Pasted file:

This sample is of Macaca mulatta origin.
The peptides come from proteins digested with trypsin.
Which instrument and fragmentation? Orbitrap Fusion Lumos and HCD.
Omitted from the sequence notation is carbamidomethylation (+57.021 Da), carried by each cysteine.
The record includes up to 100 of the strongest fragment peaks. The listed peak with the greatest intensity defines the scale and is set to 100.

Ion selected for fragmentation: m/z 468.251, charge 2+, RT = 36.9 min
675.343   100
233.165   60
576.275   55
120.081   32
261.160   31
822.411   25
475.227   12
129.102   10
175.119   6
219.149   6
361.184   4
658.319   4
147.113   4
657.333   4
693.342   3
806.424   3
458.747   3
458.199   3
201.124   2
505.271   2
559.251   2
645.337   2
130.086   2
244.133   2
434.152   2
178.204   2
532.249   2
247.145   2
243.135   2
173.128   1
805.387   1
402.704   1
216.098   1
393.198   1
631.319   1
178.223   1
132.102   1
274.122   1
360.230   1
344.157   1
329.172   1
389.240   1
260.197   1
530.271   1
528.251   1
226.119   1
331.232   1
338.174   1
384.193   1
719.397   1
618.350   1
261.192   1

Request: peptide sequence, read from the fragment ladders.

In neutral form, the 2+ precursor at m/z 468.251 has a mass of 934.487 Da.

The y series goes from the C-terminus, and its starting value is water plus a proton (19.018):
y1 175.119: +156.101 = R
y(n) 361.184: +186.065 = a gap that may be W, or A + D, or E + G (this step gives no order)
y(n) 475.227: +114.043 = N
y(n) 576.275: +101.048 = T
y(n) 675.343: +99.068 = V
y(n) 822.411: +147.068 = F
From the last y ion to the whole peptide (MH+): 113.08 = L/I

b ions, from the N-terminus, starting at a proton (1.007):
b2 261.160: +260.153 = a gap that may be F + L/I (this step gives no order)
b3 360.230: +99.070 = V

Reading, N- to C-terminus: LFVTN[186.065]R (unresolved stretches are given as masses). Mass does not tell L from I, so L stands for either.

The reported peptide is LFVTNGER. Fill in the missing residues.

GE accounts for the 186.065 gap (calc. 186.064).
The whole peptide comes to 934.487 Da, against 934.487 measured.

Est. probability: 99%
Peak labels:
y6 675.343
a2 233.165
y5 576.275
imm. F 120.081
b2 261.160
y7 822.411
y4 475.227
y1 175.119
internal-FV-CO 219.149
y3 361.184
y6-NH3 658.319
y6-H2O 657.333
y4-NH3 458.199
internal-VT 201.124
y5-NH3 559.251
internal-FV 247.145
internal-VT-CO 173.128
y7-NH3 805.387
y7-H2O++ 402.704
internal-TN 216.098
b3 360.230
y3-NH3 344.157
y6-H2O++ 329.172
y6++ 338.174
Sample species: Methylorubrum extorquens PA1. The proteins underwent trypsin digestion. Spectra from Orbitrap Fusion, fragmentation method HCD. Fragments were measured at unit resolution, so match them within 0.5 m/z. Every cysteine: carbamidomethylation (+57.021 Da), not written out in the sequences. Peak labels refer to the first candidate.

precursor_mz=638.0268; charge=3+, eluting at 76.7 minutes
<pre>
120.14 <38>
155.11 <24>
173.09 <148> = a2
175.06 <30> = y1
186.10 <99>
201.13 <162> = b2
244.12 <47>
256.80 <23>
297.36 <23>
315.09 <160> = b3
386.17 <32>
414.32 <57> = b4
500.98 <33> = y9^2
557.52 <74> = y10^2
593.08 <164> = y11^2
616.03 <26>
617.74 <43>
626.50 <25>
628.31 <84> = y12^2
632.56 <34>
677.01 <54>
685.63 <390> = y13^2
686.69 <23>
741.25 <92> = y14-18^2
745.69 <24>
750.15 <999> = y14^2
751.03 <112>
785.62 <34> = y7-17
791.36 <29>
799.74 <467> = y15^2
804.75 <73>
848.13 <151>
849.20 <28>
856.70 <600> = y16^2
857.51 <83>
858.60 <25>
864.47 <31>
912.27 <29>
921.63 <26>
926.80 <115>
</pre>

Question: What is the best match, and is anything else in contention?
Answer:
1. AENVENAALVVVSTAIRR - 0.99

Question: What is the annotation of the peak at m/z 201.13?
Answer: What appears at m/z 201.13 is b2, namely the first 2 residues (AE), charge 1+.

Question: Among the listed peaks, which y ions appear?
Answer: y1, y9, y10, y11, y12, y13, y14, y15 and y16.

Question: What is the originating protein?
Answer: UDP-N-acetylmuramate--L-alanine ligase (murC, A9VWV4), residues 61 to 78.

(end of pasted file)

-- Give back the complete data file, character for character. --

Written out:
This sample is of Macaca mulatta origin.
The peptides come from proteins digested with trypsin.
Which instrument and fragmentation? Orbitrap Fusion Lumos and HCD.
Omitted from the sequence notation is carbamidomethylation (+57.021 Da), carried by each cysteine.
The record includes up to 100 of the strongest fragment peaks. The listed peak with the greatest intensity defines the scale and is set to 100.

Ion selected for fragmentation: m/z 468.251, charge 2+, RT = 36.9 min
675.343   100
233.165   60
576.275   55
120.081   32
261.160   31
822.411   25
475.227   12
129.102   10
175.119   6
219.149   6
361.184   4
658.319   4
147.113   4
657.333   4
693.342   3
806.424   3
458.747   3
458.199   3
201.124   2
505.271   2
559.251   2
645.337   2
130.086   2
244.133   2
434.152   2
178.204   2
532.249   2
247.145   2
243.135   2
173.128   1
805.387   1
402.704   1
216.098   1
393.198   1
631.319   1
178.223   1
132.102   1
274.122   1
360.230   1
344.157   1
329.172   1
389.240   1
260.197   1
530.271   1
528.251   1
226.119   1
331.232   1
338.174   1
384.193   1
719.397   1
618.350   1
261.192   1

Request: peptide sequence, read from the fragment ladders.

In neutral form, the 2+ precursor at m/z 468.251 has a mass of 934.487 Da.

The y series goes from the C-terminus, and its starting value is water plus a proton (19.018):
y1 175.119: +156.101 = R
y(n) 361.184: +186.065 = a gap that may be W, or A + D, or E + G (this step gives no order)
y(n) 475.227: +114.043 = N
y(n) 576.275: +101.048 = T
y(n) 675.343: +99.068 = V
y(n) 822.411: +147.068 = F
From the last y ion to the whole peptide (MH+): 113.08 = L/I

b ions, from the N-terminus, starting at a proton (1.007):
b2 261.160: +260.153 = a gap that may be F + L/I (this step gives no order)
b3 360.230: +99.070 = V

Reading, N- to C-terminus: LFVTN[186.065]R (unresolved stretches are given as masses). Mass does not tell L from I, so L stands for either.

The reported peptide is LFVTNGER. Fill in the missing residues.

GE accounts for the 186.065 gap (calc. 186.064).
The whole peptide comes to 934.487 Da, against 934.487 measured.

Est. probability: 99%
Peak labels:
y6 675.343
a2 233.165
y5 576.275
imm. F 120.081
b2 261.160
y7 822.411
y4 475.227
y1 175.119
internal-FV-CO 219.149
y3 361.184
y6-NH3 658.319
y6-H2O 657.333
y4-NH3 458.199
internal-VT 201.124
y5-NH3 559.251
internal-FV 247.145
internal-VT-CO 173.128
y7-NH3 805.387
y7-H2O++ 402.704
internal-TN 216.098
b3 360.230
y3-NH3 344.157
y6-H2O++ 329.172
y6++ 338.174
Sample species: Methylorubrum extorquens PA1. The proteins underwent trypsin digestion. Spectra from Orbitrap Fusion, fragmentation method HCD. Fragments were measured at unit resolution, so match them within 0.5 m/z. Every cysteine: carbamidomethylation (+57.021 Da), not written out in the sequences. Peak labels refer to the first candidate.

precursor_mz=638.0268; charge=3+, eluting at 76.7 minutes
<pre>
120.14 <38>
155.11 <24>
173.09 <148> = a2
175.06 <30> = y1
186.10 <99>
201.13 <162> = b2
244.12 <47>
256.80 <23>
297.36 <23>
315.09 <160> = b3
386.17 <32>
414.32 <57> = b4
500.98 <33> = y9^2
557.52 <74> = y10^2
593.08 <164> = y11^2
616.03 <26>
617.74 <43>
626.50 <25>
628.31 <84> = y12^2
632.56 <34>
677.01 <54>
685.63 <390> = y13^2
686.69 <23>
741.25 <92> = y14-18^2
745.69 <24>
750.15 <999> = y14^2
751.03 <112>
785.62 <34> = y7-17
791.36 <29>
799.74 <467> = y15^2
804.75 <73>
848.13 <151>
849.20 <28>
856.70 <600> = y16^2
857.51 <83>
858.60 <25>
864.47 <31>
912.27 <29>
921.63 <26>
926.80 <115>
</pre>

Question: What is the best match, and is anything else in contention?
Answer:
1. AENVENAALVVVSTAIRR - 0.99

Question: What is the annotation of the peak at m/z 201.13?
Answer: What appears at m/z 201.13 is b2, namely the first 2 residues (AE), charge 1+.

Question: Among the listed peaks, which y ions appear?
Answer: y1, y9, y10, y11, y12, y13, y14, y15 and y16.

Question: What is the originating protein?
Answer: UDP-N-acetylmuramate--L-alanine ligase (murC, A9VWV4), residues 61 to 78.